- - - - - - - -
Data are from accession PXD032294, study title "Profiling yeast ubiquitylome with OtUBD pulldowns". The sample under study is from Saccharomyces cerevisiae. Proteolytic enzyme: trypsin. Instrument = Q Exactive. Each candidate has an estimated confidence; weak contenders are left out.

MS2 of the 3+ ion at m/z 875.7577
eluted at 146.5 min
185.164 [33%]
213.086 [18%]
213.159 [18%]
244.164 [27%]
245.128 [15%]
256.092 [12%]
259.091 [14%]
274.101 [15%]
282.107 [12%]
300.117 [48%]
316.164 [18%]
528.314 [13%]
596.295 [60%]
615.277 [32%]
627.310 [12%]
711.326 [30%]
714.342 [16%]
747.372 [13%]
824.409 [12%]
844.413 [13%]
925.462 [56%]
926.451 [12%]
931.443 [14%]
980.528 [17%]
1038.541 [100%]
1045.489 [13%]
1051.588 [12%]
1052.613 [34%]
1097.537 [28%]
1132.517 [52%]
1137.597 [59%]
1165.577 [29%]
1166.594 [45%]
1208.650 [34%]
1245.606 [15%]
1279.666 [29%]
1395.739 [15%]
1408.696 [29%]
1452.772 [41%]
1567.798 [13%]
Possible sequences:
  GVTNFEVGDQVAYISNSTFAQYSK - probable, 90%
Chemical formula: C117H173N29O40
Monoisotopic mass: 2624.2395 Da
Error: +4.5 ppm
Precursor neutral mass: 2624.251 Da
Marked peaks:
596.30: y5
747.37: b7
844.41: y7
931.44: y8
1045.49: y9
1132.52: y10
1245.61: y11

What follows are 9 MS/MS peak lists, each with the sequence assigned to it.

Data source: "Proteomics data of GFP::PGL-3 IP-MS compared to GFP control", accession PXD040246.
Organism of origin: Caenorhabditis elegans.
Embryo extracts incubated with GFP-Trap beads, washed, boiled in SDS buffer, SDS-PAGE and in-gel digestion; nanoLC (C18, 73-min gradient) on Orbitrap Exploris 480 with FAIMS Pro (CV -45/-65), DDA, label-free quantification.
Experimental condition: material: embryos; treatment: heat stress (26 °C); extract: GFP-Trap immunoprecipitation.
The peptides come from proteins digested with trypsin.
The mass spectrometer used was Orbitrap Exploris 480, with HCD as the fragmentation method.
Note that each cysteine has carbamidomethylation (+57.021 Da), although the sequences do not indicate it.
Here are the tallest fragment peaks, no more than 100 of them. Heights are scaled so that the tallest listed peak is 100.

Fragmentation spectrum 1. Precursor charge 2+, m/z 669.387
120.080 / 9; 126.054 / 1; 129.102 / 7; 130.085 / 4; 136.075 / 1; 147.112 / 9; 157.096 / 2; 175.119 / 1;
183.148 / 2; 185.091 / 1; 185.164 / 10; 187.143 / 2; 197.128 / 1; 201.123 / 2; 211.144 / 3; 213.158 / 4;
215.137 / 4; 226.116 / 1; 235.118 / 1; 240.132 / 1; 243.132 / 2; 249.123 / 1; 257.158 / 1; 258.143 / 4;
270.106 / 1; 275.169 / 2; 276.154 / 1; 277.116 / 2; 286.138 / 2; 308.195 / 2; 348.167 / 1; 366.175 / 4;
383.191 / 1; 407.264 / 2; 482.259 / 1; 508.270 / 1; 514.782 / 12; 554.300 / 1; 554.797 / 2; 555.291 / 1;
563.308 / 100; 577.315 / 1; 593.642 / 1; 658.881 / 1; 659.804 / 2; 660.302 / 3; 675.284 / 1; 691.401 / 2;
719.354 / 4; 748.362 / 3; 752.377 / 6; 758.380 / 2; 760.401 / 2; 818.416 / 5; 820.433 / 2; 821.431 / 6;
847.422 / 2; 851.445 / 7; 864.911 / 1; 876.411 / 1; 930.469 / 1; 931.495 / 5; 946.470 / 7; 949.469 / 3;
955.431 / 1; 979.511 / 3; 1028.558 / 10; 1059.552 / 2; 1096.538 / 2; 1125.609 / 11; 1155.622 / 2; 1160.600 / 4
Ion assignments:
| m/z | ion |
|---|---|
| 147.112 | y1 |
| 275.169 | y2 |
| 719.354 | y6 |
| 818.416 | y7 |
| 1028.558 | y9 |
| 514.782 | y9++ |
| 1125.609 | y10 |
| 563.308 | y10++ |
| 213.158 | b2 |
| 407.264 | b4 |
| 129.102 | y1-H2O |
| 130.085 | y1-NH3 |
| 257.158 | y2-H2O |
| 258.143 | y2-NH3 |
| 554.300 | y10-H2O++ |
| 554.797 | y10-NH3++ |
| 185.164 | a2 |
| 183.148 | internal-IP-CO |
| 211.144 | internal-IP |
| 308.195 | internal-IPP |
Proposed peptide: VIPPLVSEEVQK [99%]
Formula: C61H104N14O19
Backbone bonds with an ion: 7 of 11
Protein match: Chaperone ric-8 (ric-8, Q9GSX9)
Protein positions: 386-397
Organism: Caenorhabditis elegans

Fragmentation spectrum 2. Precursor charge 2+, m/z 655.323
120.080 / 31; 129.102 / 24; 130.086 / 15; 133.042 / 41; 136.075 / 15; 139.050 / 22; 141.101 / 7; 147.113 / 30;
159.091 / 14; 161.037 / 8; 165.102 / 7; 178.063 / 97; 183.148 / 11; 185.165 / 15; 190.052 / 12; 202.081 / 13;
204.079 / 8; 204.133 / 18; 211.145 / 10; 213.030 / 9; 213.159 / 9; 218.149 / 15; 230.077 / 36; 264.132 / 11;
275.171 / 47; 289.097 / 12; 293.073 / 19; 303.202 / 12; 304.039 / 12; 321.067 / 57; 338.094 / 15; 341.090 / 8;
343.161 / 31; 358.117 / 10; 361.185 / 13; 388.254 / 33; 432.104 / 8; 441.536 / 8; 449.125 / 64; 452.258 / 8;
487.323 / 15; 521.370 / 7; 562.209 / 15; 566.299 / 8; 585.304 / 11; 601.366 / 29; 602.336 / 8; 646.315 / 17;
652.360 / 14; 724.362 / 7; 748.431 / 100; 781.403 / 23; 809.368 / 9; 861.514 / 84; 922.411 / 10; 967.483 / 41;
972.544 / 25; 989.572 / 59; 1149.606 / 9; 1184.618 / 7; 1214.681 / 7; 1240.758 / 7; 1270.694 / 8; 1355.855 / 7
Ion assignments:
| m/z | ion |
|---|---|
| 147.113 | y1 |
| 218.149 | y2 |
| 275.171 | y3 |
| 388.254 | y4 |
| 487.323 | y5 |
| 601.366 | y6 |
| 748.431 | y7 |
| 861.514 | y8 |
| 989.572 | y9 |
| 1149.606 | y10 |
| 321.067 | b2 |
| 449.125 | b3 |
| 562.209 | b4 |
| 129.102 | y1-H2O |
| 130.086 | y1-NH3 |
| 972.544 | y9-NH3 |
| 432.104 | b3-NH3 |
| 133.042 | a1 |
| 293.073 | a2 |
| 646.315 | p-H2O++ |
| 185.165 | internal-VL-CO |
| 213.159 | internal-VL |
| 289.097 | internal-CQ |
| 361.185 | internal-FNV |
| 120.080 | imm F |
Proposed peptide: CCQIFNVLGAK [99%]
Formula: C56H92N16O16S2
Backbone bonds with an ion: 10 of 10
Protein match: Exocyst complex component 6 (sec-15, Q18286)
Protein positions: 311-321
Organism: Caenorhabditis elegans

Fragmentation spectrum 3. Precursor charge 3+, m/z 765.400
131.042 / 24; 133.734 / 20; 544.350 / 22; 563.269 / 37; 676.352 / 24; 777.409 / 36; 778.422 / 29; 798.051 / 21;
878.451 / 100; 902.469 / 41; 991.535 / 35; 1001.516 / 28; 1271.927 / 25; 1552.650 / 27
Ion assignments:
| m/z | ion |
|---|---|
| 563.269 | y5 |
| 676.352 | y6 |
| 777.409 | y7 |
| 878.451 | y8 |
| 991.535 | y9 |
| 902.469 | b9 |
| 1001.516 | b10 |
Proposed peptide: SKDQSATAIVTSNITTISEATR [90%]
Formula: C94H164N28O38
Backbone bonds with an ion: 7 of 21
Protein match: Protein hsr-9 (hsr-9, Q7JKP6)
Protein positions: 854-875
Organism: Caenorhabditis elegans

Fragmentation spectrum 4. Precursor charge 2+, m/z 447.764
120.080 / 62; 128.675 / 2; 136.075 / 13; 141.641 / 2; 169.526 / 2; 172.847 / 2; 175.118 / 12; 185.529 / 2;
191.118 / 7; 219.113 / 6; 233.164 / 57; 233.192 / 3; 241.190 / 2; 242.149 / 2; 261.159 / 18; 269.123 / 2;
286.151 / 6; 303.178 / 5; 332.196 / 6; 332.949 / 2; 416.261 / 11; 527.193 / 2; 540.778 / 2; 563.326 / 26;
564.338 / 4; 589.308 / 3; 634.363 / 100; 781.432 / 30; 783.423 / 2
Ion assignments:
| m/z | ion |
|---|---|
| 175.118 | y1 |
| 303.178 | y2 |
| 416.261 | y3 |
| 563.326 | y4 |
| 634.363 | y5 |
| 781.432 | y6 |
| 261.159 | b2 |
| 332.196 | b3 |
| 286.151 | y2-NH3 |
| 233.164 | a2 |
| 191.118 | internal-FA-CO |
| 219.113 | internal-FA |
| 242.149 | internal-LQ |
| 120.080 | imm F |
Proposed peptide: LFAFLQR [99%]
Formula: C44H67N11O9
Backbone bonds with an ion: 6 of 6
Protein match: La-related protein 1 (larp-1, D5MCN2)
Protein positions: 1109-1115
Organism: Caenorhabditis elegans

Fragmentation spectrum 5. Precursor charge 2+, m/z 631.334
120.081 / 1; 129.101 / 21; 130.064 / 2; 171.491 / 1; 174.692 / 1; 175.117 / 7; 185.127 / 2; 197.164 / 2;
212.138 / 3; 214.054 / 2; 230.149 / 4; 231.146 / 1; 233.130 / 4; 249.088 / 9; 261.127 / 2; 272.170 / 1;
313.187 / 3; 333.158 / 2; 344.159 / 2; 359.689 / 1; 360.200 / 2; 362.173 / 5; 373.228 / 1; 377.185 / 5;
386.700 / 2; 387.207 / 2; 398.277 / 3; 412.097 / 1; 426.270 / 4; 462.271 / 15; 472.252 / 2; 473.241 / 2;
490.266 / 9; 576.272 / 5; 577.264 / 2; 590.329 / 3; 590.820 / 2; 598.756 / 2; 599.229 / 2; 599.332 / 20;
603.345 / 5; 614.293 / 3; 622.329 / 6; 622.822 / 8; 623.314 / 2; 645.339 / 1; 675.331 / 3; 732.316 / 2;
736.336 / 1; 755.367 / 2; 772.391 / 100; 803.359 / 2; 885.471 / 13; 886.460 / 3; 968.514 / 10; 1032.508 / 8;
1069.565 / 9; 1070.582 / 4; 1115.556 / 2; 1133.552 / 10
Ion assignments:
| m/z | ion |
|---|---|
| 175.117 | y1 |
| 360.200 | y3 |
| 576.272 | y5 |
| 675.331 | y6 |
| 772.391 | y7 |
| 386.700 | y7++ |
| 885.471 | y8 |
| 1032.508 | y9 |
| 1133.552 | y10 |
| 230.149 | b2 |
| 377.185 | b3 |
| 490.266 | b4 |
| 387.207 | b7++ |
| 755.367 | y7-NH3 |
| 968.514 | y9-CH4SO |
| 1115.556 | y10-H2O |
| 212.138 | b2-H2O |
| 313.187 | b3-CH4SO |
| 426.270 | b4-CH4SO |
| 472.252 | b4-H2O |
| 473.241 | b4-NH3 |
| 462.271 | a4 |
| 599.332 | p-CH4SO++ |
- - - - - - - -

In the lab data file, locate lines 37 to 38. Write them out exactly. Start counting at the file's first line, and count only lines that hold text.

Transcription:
1208.650 [34%]
1245.606 [15%]